On the nature and significance of a free lunch


Some economists think that there are no free lunches. For this reason, they close their eyes to the free lunch that presently exists in the inefficient labour market. It actually can be shown that the economy is full of free lunches. For example, in a free country, a transaction occurs only when both parties get something out of it. Another example is economic growth. When the possibility of a free lunch is accepted, then we can discuss unemployment in more realistic terms.



Thomas Cool, July 25 1996, Report no 96-08





The American Science Fiction writer Robert Heinlein once created a rough Moon Colony where the rules of the free market are exploited to their limits. In this colony the phrase "Your money or your life" is not a criminal threat but a sound business proposal - and a bargain for many as well. Another example is that all incidents in the novel are subject to bets - and after some consideration, the reader of this novel may well accept this as a good system of rational contingent forward markets. Then, properly, the slogan & law of this Moon Colony is TANSTAAFL: "There Aint No Such Thing As A Free Lunch".

In similar vein, the British newspaper The Economist (1994) and the Dutch economist Van Bergeijk (1994) state, in reaction to proposals by Snower, that there would be no free lunch on the labour market. Even with current unemployment, it would not be possible to change taxes, contributions and benefits in such manner that this would raise employment opportunities for the unemployed without other agents having to pay some bill.

I myself am of the opinion that I have shown, in mathematical manner, that the current form of unemployment is inefficient, see Cool (1989-1996). In other words, on a logical basis, there exists a Pareto improving alternative, so that some can advance but not at the cost of others.

In summary, there are discussants pro and contra the existence of a free lunch on the labour market. And this debate on the labour market suffers from a general vision that there never could exist a free lunch. The "contra" discussants adhere to the TANSTAAFL philosophy regardless of whatever other people say. My diagnosis is that this is one of the reasons why the debate on unemployment is rather stuck.

TANSTAAFL is rather "accepted wisdom" and not something that is subject to critical discussion. There are only few explicit statements on the supposed absence of a free lunch. A recent statement is by Cnossen & Van Ewijk (1995):

"No society limited in resources can for a moment proceed from the premise [sic] that there is such a thing as a free lunch. Dispassionate analysis of the problem and hard-headed calculation of the costs of alternative courses of action are called for. This applies especially to the economics discipline, which gives center stage to the concept of opportunity costs."

So, evidently, in the views of these authors, people disagreeing to their views on this issue are emotional or soft-headed !

Coase (1994) has a fine anecdote. He relates of a wealthy benefactor of the University of Chicago, who becomes alarmed by certain rumours and therefor has his niece moved to another university: But good relations are restored again when it is explained that at Chicago "there is no such thing as free love".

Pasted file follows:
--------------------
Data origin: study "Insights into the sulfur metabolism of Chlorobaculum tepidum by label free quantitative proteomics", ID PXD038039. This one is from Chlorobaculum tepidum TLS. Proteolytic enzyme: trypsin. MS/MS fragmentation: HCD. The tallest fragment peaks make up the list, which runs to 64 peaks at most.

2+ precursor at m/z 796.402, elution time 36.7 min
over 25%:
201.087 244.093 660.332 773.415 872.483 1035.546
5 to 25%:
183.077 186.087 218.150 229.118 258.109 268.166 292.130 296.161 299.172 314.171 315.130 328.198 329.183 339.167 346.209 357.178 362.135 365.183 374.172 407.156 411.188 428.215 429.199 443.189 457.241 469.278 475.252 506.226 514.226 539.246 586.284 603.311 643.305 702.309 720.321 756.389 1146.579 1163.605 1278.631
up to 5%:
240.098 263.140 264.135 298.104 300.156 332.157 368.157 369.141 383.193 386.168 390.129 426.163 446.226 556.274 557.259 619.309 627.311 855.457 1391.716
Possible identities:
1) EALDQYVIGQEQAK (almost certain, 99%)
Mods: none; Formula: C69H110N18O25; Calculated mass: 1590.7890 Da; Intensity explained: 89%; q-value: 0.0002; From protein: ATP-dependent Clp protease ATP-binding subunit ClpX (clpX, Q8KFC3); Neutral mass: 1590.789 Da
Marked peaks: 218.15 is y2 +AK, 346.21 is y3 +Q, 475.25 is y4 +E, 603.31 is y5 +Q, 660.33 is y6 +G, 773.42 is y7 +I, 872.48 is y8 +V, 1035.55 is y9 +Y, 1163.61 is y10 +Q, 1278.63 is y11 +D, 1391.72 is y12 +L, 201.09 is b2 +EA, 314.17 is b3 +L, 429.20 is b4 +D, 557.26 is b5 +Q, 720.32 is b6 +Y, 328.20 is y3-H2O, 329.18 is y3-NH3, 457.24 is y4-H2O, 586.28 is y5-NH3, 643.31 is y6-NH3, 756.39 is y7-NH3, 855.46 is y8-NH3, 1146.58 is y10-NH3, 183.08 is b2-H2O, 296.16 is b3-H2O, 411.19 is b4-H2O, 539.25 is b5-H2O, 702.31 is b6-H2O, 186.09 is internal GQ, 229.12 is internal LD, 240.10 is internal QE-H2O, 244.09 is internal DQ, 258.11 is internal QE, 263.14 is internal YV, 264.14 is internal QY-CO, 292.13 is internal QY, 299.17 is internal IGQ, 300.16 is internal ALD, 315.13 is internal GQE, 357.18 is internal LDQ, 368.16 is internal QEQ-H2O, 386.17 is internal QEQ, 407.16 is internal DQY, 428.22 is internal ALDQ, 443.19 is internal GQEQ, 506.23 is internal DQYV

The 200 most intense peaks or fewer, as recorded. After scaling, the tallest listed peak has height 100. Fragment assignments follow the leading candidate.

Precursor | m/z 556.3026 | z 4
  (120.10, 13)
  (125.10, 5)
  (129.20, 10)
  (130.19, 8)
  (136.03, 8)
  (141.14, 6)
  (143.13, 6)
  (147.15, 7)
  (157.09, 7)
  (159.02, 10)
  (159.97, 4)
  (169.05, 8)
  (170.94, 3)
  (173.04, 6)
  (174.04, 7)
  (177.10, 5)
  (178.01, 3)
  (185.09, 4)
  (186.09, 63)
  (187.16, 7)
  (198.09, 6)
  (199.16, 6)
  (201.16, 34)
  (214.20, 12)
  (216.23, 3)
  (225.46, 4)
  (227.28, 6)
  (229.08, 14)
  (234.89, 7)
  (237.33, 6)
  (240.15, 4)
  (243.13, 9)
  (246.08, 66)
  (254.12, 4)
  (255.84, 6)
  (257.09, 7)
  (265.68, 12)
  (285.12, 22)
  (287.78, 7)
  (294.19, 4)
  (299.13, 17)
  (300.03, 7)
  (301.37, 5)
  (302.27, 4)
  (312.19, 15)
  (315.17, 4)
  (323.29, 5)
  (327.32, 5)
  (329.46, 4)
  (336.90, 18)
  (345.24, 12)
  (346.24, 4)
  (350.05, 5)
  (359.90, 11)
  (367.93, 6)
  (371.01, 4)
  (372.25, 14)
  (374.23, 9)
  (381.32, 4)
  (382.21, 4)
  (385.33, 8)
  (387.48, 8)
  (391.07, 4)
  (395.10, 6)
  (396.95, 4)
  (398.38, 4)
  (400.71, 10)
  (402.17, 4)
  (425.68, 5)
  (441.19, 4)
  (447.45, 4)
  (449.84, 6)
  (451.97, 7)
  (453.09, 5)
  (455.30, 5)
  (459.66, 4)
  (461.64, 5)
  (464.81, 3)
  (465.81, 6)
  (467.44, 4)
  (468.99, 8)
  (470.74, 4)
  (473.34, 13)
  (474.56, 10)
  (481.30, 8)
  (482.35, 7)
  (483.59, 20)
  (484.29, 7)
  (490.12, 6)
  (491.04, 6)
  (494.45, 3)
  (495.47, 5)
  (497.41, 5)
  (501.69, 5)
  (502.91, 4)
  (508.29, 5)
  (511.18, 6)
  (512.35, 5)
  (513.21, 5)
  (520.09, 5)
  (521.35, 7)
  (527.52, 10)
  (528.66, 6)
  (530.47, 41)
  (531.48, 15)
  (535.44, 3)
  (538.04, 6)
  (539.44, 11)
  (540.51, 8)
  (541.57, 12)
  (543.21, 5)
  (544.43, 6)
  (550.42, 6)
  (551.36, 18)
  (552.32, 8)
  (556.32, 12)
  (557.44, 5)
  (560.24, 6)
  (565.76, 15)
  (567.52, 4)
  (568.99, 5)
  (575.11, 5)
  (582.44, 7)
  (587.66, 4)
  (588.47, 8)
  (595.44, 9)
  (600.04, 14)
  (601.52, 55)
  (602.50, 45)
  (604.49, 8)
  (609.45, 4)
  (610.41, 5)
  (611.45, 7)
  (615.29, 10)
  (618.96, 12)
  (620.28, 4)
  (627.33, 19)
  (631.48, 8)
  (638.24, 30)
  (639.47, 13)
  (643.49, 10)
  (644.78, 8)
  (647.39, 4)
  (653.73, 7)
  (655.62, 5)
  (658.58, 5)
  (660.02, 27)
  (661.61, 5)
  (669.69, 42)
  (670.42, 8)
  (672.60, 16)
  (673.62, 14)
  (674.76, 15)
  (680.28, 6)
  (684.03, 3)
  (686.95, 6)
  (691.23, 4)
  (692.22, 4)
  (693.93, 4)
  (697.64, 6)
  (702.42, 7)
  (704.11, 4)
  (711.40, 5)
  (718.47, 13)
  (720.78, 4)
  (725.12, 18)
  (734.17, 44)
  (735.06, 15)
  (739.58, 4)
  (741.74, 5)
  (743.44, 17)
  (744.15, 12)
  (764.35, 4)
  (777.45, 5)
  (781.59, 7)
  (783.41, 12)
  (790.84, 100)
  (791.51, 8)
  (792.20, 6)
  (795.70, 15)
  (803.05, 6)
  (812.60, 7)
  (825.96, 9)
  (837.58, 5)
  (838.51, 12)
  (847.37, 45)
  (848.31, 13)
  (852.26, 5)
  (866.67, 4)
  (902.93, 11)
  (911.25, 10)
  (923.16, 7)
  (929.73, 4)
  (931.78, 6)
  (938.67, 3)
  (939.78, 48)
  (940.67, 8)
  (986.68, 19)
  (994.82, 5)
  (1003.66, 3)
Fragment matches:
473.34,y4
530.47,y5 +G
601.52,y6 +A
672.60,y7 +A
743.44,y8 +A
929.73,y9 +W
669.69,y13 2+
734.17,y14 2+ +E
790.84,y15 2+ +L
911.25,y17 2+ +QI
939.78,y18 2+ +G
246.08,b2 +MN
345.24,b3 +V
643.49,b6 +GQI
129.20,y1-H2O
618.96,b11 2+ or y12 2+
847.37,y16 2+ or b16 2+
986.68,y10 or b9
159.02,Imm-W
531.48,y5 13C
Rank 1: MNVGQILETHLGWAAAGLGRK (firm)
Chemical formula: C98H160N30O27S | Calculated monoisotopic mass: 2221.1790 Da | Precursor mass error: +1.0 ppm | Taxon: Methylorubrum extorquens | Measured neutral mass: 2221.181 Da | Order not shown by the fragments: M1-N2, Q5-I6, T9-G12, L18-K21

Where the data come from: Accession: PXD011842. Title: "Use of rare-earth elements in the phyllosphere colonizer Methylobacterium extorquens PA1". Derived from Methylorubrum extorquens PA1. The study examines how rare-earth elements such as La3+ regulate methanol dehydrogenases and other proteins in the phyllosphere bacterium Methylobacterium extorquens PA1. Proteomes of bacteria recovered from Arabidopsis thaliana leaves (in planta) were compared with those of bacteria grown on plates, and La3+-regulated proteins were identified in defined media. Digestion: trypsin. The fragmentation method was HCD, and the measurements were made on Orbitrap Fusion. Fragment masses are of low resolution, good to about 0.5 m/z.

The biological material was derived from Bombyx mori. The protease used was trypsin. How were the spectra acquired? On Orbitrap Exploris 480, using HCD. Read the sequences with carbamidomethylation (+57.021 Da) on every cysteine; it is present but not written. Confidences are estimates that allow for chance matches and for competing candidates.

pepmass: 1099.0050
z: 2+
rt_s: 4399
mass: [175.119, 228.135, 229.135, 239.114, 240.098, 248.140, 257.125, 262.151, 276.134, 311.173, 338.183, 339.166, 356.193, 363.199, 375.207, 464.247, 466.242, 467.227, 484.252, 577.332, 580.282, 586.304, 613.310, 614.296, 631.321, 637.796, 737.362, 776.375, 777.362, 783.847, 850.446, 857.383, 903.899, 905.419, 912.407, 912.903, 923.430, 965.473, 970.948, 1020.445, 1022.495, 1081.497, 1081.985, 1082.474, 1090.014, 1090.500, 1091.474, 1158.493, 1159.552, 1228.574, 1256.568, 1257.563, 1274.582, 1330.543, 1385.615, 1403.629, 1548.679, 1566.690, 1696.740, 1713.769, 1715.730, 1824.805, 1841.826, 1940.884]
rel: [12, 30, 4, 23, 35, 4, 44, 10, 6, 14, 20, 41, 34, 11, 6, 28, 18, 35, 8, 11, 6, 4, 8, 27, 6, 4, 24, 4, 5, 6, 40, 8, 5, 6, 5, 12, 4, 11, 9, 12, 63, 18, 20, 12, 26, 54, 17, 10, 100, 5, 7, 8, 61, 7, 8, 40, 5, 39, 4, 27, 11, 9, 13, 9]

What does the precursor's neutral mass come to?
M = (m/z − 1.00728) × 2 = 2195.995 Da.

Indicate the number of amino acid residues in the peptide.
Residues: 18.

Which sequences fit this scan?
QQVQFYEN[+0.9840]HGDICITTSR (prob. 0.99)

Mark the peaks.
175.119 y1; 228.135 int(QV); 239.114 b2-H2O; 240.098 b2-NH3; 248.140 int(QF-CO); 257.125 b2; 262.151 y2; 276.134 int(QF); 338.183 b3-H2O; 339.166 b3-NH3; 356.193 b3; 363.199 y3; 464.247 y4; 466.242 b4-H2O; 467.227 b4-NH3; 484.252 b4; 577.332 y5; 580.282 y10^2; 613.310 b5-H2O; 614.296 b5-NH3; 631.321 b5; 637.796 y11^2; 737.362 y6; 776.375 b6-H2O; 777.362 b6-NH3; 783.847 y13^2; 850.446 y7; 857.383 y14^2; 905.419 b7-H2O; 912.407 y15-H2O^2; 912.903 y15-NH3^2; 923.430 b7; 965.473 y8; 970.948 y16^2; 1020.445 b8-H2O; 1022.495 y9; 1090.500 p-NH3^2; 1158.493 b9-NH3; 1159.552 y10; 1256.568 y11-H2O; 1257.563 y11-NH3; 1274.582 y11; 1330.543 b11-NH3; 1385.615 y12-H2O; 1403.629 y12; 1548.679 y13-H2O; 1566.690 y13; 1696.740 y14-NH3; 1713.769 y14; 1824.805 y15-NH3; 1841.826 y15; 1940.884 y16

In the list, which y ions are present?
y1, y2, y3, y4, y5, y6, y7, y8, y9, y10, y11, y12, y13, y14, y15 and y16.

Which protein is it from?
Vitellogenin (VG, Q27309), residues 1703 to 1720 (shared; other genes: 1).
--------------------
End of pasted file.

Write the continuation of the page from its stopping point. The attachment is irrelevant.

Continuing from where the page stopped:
The TANSTAAFL philosophy likely is spread more widely, and I think that we somehow might welcome the Cnossen & Van Ewijk statement, since it makes explicit what often is only implicit. In the following I shall deal with the problem in general. I hope to banish TANSTAAFL to the domain of Science Fiction, so that thereafter we can discuss the labour market in more useful terms.

The more innocent examples of free lunches happen around us every day. In a free society, an economic transaction only occurs when both parties advance. Buying your groceries may just repeat your transaction of yesterday, but it remains a transaction. Economic growth is another instance, and also a phenomenon that has been with us since the dawn of mankind. The next elaboration concerns economic growth. By regarding the consequences of an invention we will better appreciate the nature and significance (as Robbins might say) of a free lunch.

I wish to express my gratitude and respect to Asahi Noguchi (1994), who has created the Mathematica programs that we shall use in this exposition (see also Cool (1995e)).


Economic growth


An invention in one industry will generally have consequences for the entire economy. The industry of origin can seldom claim all proceeds. When the optimal ratio of production factors changes, then prices change. E.g. just by mentioning the possibility of other prices, one signals to the other parties that there is room for discussion. The other parties will use that room, and their knowledge and possessions, to claim part of the economic value of any innovation. Other parties have had no effort in bringing about the innovation, but they consider themselves partners in the industry, they know their leverage, and, thus, exploit it. Their advantage not only concerns the consequences of a better product, but also an improvement of their income position.




In a general equilibrium model we define an economy with 400 units of labour and 600 units of capital. The economy produces food and clothing, and a social welfare function (SWF) determines the optimal combination. Here, our SWF will be a Cobb-Douglas function that neglects the distribution of income:



Labour a en capital k are allocated to the food (v) and clothing (k) industries via av + ak = 400 and kv + kk = 600. Industrial output is determined by the production functions. Here we take CES-functions, that have a constant elasticity of substitution between capital and labour:

Equilibrium and the optimum are found at 278 units of food and 253 units of clothing, with a distribution of the factors of production of av/ak = 299/101 and kv/kk = 210/390.

The allocation can be shown using two figures. Figure 1 confronts the social welfare function with the Production Possibility Curve (PPC). The PPC gives those combinations of food and clothing that can be produced with the scarce resources. The choice of the highest possible value of the SWF generates a tangent of a contour of the SWF with the PPC. The tangent gives the optimal price ratio (thus trading ratio) of food and clothing.